Over the Christmas dinner table, everyone was catching up and chatting about their life stories in 2013. Then something interesting happened. For the first time in over a decade, I was able to easily explain to my relatives what I did for a living. They always knew I worked as a product manager in technology, but the whole concept of “Big Data” always seemed too abstract for them. Until now.
From personalized shopping recommendations, to cities providing its residents with live street parking availability, to utility companies directly sending its customers energy usage information, Big Data is sexier and more relevant than ever. Popular journalists have seized on the topic, extolling the “democratization of data.”
But is Big Data really being democratized? Not really.
Having worked inside the enterprise data management industry for over a decade, I have witnessed the dramatic improvements that faster processors, bigger storage and smarter algorithms brought on, but surprisingly not a whole lot has changed in the way users interact with data, big or small. The industry is ripe for major change: Just as word processing brought publishing to the masses, the same should happen for data analysis.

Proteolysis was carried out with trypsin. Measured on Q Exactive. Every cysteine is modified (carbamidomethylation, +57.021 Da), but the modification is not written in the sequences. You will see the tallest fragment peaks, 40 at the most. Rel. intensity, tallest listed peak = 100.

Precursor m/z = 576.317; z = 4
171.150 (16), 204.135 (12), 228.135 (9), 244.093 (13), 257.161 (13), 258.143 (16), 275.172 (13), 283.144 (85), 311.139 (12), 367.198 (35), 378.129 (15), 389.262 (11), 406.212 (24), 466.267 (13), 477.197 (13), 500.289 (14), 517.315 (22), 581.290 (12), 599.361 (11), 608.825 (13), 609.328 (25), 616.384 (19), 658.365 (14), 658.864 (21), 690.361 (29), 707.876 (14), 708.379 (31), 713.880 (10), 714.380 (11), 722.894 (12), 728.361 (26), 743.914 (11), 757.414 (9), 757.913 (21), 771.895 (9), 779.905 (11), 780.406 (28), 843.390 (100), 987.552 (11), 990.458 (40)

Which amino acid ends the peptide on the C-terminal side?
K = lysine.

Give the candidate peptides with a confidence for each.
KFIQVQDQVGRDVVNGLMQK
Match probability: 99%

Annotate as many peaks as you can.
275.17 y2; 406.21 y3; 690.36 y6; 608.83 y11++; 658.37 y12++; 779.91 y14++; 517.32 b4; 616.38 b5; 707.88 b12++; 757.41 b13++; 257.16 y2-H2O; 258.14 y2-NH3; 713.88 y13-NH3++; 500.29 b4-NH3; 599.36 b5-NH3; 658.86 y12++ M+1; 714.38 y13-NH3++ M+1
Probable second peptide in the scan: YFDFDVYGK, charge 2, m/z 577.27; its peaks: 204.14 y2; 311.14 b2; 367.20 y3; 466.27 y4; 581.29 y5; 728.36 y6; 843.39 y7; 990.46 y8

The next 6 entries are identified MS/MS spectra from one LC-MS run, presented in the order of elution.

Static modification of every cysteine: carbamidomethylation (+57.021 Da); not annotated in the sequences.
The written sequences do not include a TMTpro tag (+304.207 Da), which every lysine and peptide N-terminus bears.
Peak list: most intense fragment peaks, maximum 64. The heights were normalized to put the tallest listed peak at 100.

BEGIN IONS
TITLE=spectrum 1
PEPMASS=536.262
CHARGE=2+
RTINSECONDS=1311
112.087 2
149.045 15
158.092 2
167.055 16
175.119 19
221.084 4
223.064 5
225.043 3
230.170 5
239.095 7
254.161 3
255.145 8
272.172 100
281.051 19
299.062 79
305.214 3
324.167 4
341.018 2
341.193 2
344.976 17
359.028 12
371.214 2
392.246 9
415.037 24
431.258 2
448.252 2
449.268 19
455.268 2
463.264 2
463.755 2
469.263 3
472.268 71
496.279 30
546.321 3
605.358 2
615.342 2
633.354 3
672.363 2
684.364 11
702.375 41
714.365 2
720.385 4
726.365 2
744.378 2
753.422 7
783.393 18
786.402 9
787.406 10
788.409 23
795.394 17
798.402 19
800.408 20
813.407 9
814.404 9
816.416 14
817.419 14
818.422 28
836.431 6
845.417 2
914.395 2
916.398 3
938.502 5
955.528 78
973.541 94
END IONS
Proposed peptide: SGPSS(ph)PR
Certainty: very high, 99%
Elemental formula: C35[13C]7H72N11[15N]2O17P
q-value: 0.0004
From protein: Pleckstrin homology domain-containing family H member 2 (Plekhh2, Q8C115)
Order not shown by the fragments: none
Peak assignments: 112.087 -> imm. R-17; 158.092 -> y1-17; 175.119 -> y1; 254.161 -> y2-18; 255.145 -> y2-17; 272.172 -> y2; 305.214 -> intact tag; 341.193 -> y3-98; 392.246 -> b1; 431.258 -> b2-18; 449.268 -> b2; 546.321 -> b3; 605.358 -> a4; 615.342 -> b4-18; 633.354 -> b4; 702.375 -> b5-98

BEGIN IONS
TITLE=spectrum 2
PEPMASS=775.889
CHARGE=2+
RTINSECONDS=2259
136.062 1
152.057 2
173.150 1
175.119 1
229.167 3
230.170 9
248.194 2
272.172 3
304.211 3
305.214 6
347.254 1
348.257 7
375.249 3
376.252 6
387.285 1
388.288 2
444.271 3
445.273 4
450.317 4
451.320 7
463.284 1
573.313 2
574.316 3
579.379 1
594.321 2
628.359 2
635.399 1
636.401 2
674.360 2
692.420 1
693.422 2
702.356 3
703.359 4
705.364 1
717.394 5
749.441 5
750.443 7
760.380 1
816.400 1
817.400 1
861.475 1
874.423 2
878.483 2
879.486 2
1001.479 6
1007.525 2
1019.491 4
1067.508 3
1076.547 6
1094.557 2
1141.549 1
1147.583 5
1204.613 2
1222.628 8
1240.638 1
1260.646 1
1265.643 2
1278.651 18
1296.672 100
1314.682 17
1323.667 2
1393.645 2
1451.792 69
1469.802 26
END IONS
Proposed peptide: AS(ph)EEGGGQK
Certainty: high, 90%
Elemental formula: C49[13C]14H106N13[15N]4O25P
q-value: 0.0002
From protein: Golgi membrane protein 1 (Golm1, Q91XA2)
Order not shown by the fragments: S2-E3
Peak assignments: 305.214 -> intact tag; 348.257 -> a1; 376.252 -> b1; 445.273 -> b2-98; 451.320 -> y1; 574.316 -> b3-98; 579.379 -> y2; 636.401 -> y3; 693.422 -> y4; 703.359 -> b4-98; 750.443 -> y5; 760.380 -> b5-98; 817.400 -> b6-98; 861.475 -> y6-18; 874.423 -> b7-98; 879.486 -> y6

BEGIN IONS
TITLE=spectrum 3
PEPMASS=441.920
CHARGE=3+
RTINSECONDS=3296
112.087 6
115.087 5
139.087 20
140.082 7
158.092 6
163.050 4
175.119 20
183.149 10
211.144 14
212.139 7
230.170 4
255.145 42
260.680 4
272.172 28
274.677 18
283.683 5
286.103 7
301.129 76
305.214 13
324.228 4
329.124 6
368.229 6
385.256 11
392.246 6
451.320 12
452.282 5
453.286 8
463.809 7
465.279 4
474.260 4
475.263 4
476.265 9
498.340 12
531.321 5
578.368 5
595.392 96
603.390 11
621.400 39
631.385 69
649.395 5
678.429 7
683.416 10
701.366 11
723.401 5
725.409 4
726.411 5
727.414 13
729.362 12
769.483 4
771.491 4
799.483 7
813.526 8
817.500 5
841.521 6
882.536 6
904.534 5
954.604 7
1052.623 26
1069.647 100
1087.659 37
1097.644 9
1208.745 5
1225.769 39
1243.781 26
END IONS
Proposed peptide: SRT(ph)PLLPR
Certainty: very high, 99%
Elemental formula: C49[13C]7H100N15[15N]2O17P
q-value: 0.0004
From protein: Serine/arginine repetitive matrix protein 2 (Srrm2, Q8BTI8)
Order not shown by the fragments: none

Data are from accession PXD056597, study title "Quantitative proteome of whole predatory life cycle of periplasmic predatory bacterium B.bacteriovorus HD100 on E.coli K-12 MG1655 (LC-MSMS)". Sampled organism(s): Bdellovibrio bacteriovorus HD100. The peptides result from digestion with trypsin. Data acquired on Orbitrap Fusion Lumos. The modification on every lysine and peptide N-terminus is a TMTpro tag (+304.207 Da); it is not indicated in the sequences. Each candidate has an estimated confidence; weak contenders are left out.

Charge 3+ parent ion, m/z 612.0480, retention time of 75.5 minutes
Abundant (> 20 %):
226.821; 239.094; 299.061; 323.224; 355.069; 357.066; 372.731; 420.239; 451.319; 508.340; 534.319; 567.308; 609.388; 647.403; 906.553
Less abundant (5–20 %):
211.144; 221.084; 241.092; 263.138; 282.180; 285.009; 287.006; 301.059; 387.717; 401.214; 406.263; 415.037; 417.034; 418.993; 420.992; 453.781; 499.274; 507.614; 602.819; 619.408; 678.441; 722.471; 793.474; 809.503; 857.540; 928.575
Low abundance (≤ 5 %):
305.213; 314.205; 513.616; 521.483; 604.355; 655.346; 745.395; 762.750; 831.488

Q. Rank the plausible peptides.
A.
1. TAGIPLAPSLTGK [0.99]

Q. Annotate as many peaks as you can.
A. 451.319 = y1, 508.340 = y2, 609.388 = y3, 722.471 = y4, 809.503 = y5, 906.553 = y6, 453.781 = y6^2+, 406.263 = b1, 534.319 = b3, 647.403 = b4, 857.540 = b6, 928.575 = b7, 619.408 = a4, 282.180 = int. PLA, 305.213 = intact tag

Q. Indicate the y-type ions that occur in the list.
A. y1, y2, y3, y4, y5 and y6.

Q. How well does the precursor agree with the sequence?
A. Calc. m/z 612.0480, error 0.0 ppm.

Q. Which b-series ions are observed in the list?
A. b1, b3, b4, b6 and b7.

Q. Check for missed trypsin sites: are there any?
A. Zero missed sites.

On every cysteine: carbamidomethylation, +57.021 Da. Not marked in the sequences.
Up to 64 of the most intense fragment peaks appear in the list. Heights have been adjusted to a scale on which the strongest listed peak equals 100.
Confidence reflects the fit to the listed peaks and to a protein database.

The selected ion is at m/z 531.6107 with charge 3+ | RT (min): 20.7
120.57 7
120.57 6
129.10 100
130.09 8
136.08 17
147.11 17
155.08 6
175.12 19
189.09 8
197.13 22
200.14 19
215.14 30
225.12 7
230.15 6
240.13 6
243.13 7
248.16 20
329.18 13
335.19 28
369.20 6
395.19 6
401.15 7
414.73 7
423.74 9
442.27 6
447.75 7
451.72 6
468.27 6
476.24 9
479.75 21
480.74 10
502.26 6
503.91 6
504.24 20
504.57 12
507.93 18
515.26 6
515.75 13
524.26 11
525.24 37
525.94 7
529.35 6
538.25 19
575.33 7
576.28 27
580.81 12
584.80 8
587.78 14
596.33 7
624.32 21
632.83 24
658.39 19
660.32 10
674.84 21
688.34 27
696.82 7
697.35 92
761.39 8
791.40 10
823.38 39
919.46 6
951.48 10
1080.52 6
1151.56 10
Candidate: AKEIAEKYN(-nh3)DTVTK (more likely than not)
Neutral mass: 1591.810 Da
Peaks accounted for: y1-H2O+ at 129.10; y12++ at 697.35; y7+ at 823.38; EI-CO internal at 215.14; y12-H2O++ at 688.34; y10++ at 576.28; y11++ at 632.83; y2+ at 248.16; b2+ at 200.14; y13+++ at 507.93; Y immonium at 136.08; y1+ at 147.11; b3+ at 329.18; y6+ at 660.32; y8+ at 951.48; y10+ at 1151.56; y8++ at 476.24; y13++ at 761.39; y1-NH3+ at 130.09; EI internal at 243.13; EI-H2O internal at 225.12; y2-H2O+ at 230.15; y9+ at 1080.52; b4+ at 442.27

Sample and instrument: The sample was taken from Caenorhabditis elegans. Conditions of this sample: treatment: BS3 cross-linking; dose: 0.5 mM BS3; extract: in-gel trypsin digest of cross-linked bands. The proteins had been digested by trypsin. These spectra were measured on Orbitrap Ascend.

During my first year at Trifacta, I went out and talked to a lot of business and data analysts, all of whom cringed when describing their experience working with data, calling it tedious, cumbersome and time consuming. They want a set of tools that let them get at the raw data for analysis rather than purely relying on internal IT organizations. Observing these people struggling to get data into the right format and consistency, even when it’s readily accessible — made me realize what we’re doing at Trifacta has the potential to change the world.
I can’t wait to share both our goal and our product with everyone — not just my relatives.